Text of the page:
Ferdinand III, the Saint, (1198/1199 - May 30, 1252) was a king of Castile (1217 - 1252) and Leon (1230 - 1252). He was the son of Alfonso IX and Berenguela of Castile, daughter of Alfonso VIII.
In 1231 he united Castile and Leon permanently.
Ferdinand spent much of his reign fighting the Moors. He captured the towns of Córdoba in 1236, Jaén in 1246, and Seville in 1248, and occupied Murcia in 1243, thereby completing the reconquest of Spain excepting Granada, whose king nevertheless did homage to Ferdinand.
In 1219, Ferdinand married the daughter of the German king Philip of Swabia, Elizabeth, by whom he had seven sons (Alfonso, Frederick, Ferdinand, Phillip, Henry, Sancho and Manuel) and three daughters (Eleonor, Berenguela and Mary). After Elizabeth died in 1235, he married Joan of Dammartin (or Ponthieu). They had two sons, Ferdinand and Louis, and one daughter, Eleanor of Castile, wife of King Edward I of England.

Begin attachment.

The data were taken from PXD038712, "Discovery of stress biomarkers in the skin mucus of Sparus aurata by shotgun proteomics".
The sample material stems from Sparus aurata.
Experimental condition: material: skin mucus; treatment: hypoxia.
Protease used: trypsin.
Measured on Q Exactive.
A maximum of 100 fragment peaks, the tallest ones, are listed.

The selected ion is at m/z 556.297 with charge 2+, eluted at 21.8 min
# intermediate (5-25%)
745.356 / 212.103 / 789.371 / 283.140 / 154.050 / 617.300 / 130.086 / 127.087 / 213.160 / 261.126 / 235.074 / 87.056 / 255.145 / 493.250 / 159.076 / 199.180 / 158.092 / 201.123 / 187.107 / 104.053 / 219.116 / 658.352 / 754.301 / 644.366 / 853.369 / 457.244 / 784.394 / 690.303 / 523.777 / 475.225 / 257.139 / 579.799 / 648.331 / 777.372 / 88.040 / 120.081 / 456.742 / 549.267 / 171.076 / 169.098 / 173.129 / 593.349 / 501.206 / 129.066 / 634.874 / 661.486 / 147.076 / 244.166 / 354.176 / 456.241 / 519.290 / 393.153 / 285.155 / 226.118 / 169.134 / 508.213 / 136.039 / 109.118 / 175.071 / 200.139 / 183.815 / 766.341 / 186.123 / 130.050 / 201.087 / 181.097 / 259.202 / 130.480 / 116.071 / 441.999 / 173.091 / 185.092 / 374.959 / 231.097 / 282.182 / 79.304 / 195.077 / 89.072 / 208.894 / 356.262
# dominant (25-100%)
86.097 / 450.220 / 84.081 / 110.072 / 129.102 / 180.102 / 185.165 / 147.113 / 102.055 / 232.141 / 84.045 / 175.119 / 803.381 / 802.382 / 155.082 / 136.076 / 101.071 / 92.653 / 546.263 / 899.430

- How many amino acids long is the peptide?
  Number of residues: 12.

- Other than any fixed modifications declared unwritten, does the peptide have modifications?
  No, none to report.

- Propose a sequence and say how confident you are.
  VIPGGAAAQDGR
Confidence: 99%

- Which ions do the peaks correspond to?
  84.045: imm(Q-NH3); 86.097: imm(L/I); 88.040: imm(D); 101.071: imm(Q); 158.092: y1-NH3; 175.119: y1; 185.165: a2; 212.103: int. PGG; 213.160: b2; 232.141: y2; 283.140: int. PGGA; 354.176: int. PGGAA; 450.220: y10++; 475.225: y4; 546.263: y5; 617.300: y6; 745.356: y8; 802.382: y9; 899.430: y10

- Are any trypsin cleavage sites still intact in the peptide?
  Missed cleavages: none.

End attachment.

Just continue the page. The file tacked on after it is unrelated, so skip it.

He founded the University of Salamanca and the Cathedral of Burgos.
Ferdinand was canonized by Pope Clement X in 1671.